SOC101 +02+Syllabus+S13+Luther - 1 Introduction to...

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1 Introduction to Sociology: SOCI 101 Spring 2013 MWF 12:30 ADMN 200 Instructor: Kate Luther, Ph.D. Phone : (253) 535-7593 Office : Xavier 332 e-mail : [email protected] Office Hours : Monday 10:00-10:30 and 1:45-3:15; Wednesday 10:00-10:30 and 1:45-3:15; Friday 10:00-10:30 and 3:00-3:30 Course Description Sociology helps us understand how our personal, everyday experiences affect and are affected by the larger society in which we live. The purpose of this course is to introduce students to the discipline of sociology, including major theoretical perspectives and empirical findings. We will begin by looking at the discipline of sociology, trying to understand how sociologists view the world, the major theories they draw on to explain social patterns, and the methods they use to collect data about these patterns. We will go on to examine the nature of society, focusing on the ways in which social structures and group memberships influence the roles we assume, the beliefs we hold, and the opportunities we have. We will then focus on American society, looking specifically at the interconnections of race, class, and gender in shaping these experiences. Goals for the Course By the end of the course you should: know and use sociological concepts know three major sociological perspectives know research methods see sociology “in practice” have experience in writing sociologically participate in oral discussions and/or presentations be able to think critically develop an appreciation for the impact of race, class, gender, and other hierarchies upon social life become acquainted with the American Sociological Association (ASA) style conventions for writing and research Required Reading McIntyre, Lisa. 2011. The Practical Skeptic: Core Concepts in Sociology (5 th Edition). New York: McGraw-Hill. Lareau, Annette. 2003. Unequal Childhoods: Class, Race, and Family Life . Berkeley, CA: University of California Press. Additional readings are posted on Sakai. Grading Grades are assigned on the basis of points earned throughout the course. Note: in order to pass the class, all course requirements must be completed. Course Requirements : Points Exam 1 100 Exam 2 100 Exam 3 100 Research Paper 100 Participation 50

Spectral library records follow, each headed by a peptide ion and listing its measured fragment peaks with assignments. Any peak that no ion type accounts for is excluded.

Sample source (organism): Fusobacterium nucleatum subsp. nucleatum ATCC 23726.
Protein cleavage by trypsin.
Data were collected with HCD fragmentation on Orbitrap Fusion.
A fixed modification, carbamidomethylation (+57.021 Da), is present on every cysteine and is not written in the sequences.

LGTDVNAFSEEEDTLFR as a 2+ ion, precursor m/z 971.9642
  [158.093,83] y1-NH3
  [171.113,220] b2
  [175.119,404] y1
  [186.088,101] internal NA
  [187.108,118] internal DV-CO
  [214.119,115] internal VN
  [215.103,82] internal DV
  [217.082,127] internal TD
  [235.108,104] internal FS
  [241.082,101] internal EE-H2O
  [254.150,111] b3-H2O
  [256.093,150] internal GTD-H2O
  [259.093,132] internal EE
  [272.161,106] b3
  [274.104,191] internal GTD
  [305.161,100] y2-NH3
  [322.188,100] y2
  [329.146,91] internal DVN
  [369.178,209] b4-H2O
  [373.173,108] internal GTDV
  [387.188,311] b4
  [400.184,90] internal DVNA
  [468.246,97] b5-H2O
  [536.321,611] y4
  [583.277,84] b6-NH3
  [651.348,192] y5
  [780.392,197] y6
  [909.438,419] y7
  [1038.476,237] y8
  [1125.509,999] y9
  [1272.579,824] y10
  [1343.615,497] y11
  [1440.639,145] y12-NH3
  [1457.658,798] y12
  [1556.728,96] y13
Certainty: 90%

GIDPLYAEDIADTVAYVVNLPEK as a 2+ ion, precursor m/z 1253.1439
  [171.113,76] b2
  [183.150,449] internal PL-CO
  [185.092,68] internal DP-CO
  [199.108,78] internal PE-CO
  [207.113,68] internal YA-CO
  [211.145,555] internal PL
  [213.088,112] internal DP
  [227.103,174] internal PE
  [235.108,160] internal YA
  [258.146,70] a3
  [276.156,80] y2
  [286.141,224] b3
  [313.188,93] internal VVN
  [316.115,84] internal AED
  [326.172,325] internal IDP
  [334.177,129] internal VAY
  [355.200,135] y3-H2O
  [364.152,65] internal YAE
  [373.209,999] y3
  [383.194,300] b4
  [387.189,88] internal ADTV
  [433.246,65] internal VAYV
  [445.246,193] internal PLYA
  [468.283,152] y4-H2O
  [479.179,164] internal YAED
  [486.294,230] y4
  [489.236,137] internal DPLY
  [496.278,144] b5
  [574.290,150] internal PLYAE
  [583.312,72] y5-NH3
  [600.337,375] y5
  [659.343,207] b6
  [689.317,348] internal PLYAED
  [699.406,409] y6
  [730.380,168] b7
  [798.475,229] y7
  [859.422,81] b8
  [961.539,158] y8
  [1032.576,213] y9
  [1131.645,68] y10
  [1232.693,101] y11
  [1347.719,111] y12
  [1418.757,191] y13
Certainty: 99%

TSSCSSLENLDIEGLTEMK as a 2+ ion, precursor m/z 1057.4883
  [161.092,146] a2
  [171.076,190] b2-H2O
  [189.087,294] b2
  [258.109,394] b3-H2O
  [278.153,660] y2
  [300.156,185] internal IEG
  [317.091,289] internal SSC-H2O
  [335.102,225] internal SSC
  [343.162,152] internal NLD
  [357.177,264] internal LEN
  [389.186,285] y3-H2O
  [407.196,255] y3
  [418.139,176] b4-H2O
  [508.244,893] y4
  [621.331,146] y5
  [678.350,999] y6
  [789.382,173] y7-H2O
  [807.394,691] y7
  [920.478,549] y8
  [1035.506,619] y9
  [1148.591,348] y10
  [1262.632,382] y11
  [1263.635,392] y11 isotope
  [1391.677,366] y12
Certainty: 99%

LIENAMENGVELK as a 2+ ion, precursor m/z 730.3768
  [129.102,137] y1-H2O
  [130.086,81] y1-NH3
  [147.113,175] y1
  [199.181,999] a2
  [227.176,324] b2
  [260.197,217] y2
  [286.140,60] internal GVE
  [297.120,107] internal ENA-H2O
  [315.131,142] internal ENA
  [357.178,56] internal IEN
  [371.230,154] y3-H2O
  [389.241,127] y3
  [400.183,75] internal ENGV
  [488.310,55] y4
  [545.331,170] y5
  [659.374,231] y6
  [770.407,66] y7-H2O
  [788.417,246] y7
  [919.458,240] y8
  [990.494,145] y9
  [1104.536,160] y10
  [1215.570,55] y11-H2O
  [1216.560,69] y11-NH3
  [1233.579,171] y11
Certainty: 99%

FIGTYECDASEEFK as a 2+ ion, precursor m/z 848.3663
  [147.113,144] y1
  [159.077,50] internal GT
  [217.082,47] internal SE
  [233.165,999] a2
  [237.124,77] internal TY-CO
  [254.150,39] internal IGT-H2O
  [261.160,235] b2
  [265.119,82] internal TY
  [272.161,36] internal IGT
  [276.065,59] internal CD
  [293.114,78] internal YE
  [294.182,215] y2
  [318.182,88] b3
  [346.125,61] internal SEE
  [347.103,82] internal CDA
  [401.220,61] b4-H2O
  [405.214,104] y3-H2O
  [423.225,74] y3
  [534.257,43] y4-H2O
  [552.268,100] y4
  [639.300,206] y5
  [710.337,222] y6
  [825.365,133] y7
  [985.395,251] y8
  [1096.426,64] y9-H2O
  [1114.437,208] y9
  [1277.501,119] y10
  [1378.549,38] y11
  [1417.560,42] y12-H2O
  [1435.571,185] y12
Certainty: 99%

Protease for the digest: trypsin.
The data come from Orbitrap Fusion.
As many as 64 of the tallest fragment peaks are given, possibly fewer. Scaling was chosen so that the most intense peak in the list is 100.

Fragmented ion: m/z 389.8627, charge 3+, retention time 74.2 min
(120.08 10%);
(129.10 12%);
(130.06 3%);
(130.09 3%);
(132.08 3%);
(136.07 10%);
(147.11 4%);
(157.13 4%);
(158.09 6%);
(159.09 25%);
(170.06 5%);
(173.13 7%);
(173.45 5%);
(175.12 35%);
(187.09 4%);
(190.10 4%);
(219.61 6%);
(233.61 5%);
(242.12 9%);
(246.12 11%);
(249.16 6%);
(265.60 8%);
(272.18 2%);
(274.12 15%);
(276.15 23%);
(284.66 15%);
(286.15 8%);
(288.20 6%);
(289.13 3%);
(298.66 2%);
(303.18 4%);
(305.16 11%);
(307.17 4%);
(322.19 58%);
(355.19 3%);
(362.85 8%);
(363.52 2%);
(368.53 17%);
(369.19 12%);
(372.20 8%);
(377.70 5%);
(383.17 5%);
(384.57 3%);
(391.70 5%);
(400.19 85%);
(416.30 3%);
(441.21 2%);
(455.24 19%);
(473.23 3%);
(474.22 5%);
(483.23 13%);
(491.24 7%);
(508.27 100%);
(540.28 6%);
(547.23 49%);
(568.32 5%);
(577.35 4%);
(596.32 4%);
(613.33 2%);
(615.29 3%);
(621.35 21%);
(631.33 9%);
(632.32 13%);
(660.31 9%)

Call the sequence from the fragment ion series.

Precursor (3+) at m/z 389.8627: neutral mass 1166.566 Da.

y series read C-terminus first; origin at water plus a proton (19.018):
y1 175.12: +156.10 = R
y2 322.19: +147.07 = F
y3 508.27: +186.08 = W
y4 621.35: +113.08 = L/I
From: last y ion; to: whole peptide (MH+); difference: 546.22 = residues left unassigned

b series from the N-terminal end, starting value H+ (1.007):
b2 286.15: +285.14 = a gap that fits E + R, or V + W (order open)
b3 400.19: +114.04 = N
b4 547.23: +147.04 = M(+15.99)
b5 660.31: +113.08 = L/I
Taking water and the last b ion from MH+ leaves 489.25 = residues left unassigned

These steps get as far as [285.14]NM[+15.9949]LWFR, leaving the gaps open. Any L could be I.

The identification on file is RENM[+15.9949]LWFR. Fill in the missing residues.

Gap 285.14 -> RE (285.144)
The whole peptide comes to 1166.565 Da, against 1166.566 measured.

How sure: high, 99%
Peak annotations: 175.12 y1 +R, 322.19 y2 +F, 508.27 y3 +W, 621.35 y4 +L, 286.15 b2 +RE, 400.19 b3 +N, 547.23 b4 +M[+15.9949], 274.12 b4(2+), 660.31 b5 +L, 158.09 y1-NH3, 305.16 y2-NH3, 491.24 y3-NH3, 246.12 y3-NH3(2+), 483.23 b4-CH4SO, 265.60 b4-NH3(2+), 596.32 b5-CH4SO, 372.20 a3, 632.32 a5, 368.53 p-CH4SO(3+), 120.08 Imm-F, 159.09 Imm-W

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2 Total points possible 450 Exams The three exams will cover material from lectures, readings, and discussions. The exams will consist of two types of questions: multiple choice, true/false and/or fill-in-the-blank questions to test your recall of important concepts, and essay questions designed to assess your ability to apply and synthesize information from lectures and readings. Students are expected to take exams as they are scheduled on the syllabus. If emergency circumstances arise (e.g., medical emergency, serious illness, death in the family), contact your professor as soon as possible to see if alternative arrangements may be made. Please note: emergencies do not include leaving campus early to celebrate the holidays or because your parent/guardian already purchased your airline ticket.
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